The federal parliament is the most important in Australia. It’s also more open to corruption than any State parliament.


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The NSW Labor senator Sam Dastyari won a lot of attention this week with the news that he’d asked a Chinese company to cover a personal debt.The money is so tainted that, when he tried to make amends by donating a similar amount to charity, the charity refused to touch it.

Tom Calma, of the Australian Literacy and Numeracy Foundation, said that “we didn’t want to be compromised in any way with Sam’s donation”.

But more shocking is that Dastyari had done nothing wrong. He broke no rule, no law, not even a guideline.

Most State parliaments have a code of conduct for MPs. But not the national one.

If you’re a minister, you’re expected to meet the ministerial code of conduct, but there is nothing to guide the behaviour of ordinary MPs and senators.

Not only that, there is no independent anti-corruption body for the federal parliament or the federal government. None.

All six States have independent anti-corruption agencies, but where stakes are highest, the protections are the feeblest.

The federal government has monopoly power over Australia’s defence, economy and immigration.

Yet with the nation’s destiny in its hands, the federal system works on a Tinkerbell system of trust – “clap if you believe!”

It is a polite fiction that donors will give money to politicians without expectation of a return on investment.

This is all business as usual, and that’s why it’s so wrong.

One of the biggest paymasters of Australian politics, the chairman of the property developer Yuhu Group, laid this out explosively for all to see this week.

“Chinese people were always used as a cash cow by politicians but then they did not worry about helping the Chinese community,” Huang Xiangmo wrote in a Chinese state-owned newspaper this week.

“We need to learn … how to have a more efficient combination between political requests and political donations,” he wrote in Mandarin in the Global Times, as translated by the Financial Review.

Huang has paid more than $1 million to both sides of Australian politics since 2012.

He is also the financier for Bob Carr’s pro-China outfit, giving $1.8 million to set up the Australia China Relations Institute.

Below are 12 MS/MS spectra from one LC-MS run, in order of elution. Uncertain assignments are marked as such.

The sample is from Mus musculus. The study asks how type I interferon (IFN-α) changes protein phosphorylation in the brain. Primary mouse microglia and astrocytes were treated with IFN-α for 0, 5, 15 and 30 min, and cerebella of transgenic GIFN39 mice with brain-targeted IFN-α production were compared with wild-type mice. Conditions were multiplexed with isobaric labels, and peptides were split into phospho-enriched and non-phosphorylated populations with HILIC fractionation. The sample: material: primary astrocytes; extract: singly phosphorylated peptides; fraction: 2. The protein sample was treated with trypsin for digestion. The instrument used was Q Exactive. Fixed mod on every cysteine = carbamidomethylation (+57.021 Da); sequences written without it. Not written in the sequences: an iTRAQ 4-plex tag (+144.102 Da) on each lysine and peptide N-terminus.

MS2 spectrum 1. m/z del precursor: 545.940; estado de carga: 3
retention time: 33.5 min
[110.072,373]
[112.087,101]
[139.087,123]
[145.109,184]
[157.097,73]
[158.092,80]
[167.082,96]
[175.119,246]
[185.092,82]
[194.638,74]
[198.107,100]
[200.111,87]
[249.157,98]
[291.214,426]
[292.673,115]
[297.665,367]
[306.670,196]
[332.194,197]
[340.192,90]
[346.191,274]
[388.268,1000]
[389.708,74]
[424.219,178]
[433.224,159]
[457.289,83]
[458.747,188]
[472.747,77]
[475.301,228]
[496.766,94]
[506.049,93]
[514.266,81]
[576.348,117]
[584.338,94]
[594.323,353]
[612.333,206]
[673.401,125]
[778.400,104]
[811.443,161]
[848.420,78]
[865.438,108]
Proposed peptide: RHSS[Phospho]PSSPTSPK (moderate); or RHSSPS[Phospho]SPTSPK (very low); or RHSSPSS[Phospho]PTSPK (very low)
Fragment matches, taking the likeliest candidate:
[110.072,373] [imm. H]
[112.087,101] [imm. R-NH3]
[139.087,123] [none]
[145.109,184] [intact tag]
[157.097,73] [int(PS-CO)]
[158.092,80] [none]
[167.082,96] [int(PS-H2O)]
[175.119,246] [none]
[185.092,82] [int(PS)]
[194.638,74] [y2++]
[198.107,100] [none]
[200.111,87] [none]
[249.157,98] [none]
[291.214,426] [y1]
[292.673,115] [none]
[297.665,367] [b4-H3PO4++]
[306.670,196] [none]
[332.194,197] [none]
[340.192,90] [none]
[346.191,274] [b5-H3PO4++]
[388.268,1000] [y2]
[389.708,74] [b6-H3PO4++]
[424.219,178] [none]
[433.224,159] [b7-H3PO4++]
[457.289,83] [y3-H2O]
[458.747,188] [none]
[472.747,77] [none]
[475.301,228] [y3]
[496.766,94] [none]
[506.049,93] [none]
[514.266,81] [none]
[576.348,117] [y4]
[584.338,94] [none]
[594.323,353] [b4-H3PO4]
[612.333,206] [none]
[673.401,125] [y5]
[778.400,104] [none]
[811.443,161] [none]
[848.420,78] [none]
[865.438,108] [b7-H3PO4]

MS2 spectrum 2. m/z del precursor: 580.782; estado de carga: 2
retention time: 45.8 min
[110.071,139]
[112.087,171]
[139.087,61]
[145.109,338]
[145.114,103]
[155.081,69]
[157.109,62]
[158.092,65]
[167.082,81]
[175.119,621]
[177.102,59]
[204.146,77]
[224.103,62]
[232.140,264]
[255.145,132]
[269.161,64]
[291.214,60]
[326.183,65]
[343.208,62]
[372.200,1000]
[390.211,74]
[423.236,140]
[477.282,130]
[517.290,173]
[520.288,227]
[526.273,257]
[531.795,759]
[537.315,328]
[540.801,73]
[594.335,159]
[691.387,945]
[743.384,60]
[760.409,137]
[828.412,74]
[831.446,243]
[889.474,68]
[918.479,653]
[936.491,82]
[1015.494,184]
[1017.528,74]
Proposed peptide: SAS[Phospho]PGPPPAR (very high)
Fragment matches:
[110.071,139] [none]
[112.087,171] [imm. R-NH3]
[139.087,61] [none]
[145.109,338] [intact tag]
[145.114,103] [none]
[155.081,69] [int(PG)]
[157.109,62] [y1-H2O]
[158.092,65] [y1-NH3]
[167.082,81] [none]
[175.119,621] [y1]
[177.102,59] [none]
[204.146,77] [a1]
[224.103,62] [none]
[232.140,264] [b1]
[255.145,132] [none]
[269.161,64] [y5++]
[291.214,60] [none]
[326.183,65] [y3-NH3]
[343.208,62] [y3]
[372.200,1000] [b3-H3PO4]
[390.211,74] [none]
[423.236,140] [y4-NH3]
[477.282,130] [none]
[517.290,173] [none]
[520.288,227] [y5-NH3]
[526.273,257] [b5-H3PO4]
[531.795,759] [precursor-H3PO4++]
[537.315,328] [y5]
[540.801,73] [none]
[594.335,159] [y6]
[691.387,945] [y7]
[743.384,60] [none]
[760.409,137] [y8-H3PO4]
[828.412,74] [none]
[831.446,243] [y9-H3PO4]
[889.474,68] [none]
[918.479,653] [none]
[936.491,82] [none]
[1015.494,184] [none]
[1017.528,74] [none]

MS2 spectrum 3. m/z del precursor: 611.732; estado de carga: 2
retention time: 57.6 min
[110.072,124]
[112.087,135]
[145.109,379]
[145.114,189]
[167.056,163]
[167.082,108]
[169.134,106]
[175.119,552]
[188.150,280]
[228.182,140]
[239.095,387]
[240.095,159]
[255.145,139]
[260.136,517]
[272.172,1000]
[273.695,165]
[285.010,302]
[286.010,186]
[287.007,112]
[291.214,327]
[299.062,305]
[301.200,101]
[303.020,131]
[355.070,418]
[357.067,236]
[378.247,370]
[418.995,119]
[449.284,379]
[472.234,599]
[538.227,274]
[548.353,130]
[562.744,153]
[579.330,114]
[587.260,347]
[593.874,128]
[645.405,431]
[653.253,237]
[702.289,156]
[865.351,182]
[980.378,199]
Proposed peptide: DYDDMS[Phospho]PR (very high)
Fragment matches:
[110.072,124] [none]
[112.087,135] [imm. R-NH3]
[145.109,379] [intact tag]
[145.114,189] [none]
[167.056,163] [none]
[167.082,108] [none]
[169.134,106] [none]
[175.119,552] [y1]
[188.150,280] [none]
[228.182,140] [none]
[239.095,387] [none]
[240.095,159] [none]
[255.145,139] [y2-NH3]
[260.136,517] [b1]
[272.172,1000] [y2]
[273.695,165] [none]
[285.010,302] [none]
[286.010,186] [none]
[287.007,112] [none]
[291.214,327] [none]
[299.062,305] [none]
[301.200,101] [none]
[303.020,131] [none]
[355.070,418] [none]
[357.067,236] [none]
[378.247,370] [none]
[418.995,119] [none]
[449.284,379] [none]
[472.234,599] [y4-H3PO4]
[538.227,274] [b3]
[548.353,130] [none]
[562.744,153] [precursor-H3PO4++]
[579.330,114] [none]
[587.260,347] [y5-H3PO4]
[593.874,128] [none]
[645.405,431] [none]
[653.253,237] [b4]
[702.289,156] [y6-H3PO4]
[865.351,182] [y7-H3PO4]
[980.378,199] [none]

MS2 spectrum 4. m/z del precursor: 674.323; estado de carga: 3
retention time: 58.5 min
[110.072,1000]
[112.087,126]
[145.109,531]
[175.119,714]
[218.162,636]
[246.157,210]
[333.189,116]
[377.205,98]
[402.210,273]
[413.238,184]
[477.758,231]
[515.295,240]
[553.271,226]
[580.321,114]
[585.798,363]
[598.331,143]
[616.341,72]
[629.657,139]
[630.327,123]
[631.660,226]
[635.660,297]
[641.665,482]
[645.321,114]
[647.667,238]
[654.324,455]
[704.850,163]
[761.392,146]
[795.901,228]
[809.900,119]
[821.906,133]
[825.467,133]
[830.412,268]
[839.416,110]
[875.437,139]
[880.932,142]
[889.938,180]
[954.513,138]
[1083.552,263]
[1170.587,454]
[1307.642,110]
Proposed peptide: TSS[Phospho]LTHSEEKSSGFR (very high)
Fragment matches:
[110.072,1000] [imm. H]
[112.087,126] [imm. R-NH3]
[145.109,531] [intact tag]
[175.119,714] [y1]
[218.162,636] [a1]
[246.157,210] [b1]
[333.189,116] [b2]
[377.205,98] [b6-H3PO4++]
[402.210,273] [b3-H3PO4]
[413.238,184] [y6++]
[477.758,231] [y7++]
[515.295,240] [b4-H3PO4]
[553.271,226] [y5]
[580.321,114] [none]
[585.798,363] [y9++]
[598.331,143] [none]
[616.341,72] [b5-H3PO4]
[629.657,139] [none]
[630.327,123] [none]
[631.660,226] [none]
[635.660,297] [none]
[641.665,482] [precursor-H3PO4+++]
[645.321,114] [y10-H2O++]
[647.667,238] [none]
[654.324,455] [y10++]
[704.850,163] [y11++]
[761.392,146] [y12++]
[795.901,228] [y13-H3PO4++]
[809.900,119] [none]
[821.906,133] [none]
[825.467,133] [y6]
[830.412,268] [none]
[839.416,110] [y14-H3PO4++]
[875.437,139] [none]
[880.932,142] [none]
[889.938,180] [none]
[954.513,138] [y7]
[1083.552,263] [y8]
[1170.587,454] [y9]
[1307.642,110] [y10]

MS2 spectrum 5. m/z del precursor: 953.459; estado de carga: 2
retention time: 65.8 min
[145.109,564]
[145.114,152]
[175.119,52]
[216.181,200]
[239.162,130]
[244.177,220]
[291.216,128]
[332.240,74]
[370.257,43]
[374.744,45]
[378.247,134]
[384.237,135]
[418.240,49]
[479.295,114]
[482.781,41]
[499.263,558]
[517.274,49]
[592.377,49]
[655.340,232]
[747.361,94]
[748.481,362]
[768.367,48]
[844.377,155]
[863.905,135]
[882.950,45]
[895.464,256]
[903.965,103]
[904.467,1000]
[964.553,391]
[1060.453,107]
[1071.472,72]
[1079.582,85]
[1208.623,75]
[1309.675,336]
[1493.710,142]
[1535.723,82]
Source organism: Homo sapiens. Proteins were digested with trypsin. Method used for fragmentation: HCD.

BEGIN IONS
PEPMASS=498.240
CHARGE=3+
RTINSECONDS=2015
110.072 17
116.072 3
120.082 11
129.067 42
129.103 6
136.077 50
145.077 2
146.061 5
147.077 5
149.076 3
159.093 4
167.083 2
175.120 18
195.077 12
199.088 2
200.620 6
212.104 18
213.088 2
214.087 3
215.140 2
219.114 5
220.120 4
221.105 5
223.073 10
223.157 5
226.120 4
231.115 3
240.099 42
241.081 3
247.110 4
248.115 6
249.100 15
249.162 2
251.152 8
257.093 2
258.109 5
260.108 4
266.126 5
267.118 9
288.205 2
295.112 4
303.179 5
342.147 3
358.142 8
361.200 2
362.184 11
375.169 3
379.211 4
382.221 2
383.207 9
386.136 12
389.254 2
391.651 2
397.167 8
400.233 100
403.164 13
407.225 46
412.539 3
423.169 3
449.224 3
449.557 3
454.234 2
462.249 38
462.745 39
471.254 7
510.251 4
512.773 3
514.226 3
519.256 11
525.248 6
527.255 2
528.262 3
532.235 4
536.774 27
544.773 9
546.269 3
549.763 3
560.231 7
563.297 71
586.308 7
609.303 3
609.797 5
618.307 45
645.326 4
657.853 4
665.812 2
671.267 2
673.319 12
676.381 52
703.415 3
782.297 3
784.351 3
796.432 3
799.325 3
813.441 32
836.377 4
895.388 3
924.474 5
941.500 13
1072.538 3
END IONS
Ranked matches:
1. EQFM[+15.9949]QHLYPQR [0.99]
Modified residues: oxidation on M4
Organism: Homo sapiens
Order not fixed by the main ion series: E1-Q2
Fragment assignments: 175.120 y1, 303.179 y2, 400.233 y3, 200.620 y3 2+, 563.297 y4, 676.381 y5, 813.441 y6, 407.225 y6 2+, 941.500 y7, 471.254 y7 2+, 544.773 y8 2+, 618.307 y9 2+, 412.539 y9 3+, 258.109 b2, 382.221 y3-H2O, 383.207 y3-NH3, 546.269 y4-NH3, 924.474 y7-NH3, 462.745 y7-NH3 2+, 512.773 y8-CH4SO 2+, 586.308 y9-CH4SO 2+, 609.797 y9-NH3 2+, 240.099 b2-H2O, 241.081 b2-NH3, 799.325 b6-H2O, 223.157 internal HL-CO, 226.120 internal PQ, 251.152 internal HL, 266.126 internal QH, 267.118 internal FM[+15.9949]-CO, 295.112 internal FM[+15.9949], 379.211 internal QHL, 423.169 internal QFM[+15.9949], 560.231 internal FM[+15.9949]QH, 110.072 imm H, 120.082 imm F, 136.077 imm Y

Carr’s outfit is so relentlessly pro-China that Professor John Fitzgerald,of Swinburne University, has written of “the monotony of Carr’s China-Whatever comments”.

Huang also helpfully paid personal bills for Sam Dastyari. In 2014 it paid a $40,000 legal bill owed by Dastyari.

Dastyari held a press conference standing next to Huang in July, where Dastyari said that Australia should, instead of calling on China to respect international law, “respect China’s decision on the South China Sea”.

Huang, fed up with being a “cash cow”, is now on the record as expecting a “more efficient” response to his payments.

None of this is happening in a vacuum. The president of China, Xi Jinping, has publicly called on the patriotism of overseas Chinese to advance Beijing’s interests in foreign countries:

“As long as the overseas Chinese are united,” declared Xi, “they can play an irreplaceable role in realising the Chinese Dream of National Rejuvenation as they are patriotic and rich in capital, talent, resources and business connections.”

The Chinese Communist Party even has a department responsible for the co-ordination of Chinese diaspora and international communities – as sinologist Gerry Groot, of Adelaide University, has written:

“The United Front Work Department (UFWD) is the organisation through which the Party reaches out to many key non-party groups within and outside China in order to achieve important political goals.

“It also monitors sensitive constituencies and selects representatives from them who they can then incorporate into the political system.”

There is a group of Chinese Communist Party party-connected influencers in Australia acting not merely for personal or commercial advantage but for China’s national interest.

As the ABC disclosed this week, the director-general of ASIO, Duncan Lewis, last year warned the major political parties that some Chinese donations posed “national security risks”.

The ABC’s Chris Uhlmann reported that “the security warning to party chiefs is another indicator of the growing concern in intelligence agencies about the use of ‘soft power’ in Australia.

“That includes donations to politicians and universities, urging community groups to press Beijing’s cause, increasing control over Chinese language media and buying space in mainstream media.

“The immediate goal is to push China’s case for control of the South China Sea and, long-term, to urge a rethink of Australia’s alliance with the US.”

Inside the parties, the connection between Chinese money and Australian foreign policy is being made starkly plain.

Senior Labor figures have told MPs that Senator Stephen Conroy’s tough position on China’s disputed claims in the South China Sea have cost Labor a lot of money, well informed sources tell me.